Evidence-based practice (EBP) is an approach to care that encourages clinicians to use the best available evidence in combination with the individual patient’s circumstances and preferences in clinical practice. Sackett, Rosenberg, et al highlighted the essential aspects of evidence based medicine in their 1996 overview Evidence based medicine: what it is and what it isn't. (544kb pdf) Providing an evidence-based approach to clinical care requires the health professional to be able to:
- Understand the relationships between research and strength of evidence
- Access and appraise evidence
- Determine its applicability with regard to a particular patient’s context and wishes.
For palliative care, as with other disciplines, the development of evidence-based practice requires access to good quality and relevant evidence. Locating relevant evidence can be challenging. As this is a multidisciplinary field of practice, the literature and evidence base for palliative care can be complex with potentially useful material in many journals and bibliographic databases making identification and retrieval difficult. Clinical issues may not yet have been the subject of targeted research for a palliative population leaving clinicians reliant on evidence of uncertain relevance. Qualitative investigations are common in many of the disciplines that contribute to palliative care and they can utilise different methodologies and approaches. This can add to the complexities in comparing and combining studies.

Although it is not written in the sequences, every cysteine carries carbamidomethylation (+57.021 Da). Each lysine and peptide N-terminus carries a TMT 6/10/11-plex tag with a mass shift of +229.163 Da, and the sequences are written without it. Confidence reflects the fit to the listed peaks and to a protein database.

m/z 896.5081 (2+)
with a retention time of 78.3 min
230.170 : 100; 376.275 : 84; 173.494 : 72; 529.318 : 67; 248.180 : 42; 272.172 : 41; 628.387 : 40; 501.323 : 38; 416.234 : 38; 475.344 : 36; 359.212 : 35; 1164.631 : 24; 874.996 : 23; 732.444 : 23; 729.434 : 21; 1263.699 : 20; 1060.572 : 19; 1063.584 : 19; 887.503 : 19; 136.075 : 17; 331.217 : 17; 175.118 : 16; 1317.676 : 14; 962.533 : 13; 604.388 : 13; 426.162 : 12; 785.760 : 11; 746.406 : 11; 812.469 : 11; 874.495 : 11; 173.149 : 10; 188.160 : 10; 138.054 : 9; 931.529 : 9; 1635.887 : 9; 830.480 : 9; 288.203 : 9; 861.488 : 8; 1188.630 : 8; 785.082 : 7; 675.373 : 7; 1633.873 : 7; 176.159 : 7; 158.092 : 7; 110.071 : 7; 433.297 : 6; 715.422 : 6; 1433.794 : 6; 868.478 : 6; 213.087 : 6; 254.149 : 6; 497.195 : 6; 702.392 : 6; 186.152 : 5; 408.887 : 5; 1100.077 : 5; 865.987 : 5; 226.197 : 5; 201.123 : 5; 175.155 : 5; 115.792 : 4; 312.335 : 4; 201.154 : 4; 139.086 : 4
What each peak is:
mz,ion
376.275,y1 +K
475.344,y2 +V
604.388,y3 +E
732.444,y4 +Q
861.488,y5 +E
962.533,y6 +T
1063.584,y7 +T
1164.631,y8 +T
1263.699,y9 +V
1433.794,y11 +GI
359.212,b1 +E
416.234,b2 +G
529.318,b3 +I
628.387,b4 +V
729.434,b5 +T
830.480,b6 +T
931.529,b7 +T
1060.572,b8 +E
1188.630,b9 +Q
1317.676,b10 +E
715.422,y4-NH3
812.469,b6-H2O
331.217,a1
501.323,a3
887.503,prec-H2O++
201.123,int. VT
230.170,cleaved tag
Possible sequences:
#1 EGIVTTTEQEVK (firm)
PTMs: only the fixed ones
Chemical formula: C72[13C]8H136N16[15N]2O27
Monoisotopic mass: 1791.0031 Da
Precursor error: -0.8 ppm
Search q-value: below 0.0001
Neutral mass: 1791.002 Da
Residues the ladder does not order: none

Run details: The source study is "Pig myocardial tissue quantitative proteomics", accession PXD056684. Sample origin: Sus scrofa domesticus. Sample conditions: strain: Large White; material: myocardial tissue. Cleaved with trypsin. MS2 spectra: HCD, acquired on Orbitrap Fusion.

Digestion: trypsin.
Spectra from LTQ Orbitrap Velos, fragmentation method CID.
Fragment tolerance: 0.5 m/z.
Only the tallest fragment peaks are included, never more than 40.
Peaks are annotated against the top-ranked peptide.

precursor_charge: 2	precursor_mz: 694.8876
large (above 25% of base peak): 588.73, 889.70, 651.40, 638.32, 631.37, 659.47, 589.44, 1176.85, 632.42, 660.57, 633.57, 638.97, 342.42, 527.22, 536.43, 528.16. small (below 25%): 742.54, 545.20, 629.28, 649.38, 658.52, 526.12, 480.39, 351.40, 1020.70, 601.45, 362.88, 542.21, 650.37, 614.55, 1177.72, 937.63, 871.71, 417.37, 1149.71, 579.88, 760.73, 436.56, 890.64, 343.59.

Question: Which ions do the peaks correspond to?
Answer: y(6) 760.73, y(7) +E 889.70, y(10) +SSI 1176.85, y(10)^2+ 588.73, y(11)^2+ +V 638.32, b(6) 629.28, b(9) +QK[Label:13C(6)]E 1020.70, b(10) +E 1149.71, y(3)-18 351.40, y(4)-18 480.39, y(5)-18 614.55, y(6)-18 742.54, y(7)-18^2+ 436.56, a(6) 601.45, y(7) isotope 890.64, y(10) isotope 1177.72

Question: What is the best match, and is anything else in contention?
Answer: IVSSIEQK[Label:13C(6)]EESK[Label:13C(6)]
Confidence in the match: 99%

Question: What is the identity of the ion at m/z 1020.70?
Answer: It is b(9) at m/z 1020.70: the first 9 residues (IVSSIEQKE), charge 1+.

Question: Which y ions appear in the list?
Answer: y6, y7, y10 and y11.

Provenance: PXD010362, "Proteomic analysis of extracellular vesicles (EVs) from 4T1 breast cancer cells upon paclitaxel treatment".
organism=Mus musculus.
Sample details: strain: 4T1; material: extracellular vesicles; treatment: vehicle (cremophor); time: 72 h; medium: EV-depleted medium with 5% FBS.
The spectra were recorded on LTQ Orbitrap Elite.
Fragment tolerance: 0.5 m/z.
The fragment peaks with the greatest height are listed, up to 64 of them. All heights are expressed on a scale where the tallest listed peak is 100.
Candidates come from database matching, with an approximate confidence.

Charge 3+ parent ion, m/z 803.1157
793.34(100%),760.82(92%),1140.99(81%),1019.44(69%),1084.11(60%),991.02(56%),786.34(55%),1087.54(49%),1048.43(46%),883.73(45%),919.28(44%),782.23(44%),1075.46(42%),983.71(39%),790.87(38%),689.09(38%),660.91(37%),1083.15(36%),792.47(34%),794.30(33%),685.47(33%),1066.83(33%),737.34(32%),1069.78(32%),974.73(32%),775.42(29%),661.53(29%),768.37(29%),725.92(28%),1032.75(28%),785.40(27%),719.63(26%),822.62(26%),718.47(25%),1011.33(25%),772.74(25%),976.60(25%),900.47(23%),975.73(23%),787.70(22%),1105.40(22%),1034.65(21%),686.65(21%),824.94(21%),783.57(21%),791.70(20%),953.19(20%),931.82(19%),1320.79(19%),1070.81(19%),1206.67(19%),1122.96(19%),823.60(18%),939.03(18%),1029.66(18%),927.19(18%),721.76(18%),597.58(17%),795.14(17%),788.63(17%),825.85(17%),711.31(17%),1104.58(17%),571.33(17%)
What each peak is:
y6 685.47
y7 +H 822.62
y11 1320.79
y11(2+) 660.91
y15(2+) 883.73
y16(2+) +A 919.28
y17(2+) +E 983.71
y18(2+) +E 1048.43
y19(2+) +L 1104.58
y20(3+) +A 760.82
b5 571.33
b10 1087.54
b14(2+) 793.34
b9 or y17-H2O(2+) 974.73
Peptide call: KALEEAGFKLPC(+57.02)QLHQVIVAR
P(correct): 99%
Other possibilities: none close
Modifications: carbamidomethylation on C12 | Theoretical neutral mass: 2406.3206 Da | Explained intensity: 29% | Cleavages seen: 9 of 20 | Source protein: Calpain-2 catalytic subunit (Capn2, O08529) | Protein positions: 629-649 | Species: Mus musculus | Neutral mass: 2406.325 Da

As this is a referral based discipline supporting many different disease groups, there can be specific issues relating to the transferability and generalisability of evidence between sites of care delivery, underlying disease processes and patient groups. Its focus on quality of life as an outcome rather than cure also means that there must be a clear understanding of patient wishes and preferences that align with the best available evidence on treatment options in determining the plan for care.